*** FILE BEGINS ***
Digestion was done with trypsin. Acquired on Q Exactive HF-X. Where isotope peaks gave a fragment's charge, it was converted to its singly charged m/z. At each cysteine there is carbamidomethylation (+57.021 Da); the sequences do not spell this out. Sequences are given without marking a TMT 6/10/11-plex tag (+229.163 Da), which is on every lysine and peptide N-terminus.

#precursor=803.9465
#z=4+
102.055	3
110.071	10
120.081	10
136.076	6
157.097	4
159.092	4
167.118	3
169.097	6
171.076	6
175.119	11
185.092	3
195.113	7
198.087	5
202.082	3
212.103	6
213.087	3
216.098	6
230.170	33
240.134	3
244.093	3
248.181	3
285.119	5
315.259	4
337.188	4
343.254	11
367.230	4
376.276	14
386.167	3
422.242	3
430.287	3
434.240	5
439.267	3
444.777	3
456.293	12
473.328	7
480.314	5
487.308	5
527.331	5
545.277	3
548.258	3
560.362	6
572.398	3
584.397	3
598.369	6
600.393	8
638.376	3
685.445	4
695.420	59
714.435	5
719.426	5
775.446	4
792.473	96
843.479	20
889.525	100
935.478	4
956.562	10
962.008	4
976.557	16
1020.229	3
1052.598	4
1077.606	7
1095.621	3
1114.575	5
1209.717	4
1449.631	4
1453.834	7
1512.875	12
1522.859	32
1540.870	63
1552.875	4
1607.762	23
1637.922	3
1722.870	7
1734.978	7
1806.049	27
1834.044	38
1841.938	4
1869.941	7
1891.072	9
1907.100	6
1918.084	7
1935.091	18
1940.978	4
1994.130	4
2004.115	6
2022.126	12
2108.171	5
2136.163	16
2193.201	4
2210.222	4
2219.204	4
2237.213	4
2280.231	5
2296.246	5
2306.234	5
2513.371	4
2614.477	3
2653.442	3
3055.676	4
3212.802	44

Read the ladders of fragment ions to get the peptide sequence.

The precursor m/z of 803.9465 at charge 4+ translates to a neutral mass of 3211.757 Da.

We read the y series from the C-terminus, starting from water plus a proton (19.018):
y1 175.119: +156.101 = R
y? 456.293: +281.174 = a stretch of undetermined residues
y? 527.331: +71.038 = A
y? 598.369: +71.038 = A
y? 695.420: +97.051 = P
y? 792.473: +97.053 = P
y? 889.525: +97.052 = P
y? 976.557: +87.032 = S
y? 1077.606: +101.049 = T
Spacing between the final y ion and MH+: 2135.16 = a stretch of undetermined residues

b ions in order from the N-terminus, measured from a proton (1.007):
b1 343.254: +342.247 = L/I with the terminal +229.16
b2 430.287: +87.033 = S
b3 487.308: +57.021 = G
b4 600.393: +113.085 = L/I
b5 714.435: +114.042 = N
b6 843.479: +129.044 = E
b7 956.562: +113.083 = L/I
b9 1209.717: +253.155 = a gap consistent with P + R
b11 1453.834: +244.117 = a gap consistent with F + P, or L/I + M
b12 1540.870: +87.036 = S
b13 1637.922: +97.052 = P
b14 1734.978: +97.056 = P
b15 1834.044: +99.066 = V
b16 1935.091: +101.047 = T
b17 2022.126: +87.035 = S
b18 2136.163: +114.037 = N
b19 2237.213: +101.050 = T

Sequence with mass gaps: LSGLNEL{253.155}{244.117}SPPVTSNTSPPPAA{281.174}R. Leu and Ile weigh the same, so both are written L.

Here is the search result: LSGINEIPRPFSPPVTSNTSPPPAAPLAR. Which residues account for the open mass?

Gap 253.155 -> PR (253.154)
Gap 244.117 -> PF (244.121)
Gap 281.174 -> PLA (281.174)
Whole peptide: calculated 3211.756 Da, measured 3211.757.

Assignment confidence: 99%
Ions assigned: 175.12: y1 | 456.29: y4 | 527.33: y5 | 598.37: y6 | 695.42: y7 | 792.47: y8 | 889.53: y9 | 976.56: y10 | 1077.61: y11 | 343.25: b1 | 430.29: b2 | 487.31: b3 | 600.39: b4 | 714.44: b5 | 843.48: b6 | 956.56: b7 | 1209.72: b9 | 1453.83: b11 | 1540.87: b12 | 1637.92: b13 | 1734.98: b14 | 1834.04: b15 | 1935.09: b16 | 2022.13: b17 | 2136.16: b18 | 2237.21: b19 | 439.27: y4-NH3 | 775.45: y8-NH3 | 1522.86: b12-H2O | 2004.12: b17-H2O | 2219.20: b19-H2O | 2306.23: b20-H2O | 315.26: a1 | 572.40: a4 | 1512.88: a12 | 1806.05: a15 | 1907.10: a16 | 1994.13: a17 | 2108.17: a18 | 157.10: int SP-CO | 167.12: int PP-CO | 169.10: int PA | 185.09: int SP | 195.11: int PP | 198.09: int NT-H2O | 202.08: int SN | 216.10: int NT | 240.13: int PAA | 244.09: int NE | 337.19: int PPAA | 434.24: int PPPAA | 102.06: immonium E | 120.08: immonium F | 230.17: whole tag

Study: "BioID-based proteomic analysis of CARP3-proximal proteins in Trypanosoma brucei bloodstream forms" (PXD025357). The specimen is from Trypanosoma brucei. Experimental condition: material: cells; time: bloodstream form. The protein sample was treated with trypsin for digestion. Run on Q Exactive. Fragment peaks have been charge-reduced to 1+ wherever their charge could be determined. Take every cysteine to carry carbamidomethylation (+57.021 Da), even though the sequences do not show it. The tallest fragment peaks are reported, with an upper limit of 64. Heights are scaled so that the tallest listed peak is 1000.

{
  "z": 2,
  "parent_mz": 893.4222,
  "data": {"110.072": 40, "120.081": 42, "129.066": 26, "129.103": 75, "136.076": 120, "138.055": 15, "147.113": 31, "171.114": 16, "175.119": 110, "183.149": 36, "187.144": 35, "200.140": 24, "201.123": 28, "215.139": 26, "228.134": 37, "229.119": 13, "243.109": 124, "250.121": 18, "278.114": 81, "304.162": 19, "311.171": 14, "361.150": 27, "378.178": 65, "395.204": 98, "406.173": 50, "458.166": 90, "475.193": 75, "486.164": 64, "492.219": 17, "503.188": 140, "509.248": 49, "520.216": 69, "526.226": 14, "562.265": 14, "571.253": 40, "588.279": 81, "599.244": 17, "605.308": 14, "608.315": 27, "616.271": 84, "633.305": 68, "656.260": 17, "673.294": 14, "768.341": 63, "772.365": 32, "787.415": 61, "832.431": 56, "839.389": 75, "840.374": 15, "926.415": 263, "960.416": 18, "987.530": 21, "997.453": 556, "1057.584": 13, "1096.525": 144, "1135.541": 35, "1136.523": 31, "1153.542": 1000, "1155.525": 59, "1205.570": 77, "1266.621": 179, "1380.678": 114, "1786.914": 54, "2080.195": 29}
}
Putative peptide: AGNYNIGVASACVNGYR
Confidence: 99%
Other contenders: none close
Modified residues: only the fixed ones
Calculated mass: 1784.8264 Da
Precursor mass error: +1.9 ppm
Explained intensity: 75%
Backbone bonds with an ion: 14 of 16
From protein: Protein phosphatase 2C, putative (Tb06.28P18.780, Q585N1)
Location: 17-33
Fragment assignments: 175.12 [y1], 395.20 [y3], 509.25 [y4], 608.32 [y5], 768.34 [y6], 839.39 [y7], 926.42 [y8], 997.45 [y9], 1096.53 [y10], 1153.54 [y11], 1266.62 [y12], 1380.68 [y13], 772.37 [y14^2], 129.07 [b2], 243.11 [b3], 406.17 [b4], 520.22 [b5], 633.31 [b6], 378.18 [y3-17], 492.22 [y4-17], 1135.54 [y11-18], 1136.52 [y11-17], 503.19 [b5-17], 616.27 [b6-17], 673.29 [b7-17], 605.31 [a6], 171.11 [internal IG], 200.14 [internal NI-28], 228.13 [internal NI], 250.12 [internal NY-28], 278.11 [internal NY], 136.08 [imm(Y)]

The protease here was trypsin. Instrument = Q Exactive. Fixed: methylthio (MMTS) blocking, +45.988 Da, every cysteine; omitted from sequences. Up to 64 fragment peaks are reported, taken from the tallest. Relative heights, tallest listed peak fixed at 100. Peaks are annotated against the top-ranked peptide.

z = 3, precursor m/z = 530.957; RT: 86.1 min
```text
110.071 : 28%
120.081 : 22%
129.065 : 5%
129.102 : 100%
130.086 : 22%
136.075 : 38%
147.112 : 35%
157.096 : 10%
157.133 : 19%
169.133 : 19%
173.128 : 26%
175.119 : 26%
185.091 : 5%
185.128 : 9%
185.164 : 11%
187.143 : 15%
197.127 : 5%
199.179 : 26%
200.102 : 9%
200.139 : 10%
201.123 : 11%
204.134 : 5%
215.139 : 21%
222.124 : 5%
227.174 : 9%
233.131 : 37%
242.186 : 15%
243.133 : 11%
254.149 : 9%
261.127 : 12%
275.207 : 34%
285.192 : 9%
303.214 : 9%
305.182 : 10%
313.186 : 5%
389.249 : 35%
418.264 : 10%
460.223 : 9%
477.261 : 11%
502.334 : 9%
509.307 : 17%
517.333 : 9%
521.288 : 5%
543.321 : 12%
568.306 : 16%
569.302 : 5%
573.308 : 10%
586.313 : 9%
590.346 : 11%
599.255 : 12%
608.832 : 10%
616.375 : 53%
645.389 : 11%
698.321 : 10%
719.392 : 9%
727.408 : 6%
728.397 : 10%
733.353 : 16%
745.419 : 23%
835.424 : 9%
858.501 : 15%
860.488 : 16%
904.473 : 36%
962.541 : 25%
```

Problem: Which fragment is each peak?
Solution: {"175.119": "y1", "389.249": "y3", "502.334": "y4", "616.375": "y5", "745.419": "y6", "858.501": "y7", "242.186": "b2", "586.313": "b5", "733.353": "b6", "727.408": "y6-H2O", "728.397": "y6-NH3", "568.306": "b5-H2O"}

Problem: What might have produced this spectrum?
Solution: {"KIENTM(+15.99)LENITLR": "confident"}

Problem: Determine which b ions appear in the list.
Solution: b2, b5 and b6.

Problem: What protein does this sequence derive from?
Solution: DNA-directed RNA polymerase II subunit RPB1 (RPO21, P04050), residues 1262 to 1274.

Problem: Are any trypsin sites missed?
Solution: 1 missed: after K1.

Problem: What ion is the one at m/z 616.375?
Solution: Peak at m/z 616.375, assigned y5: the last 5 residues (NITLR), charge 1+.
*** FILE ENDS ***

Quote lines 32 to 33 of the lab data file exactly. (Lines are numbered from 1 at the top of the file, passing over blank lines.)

422.242	3
430.287	3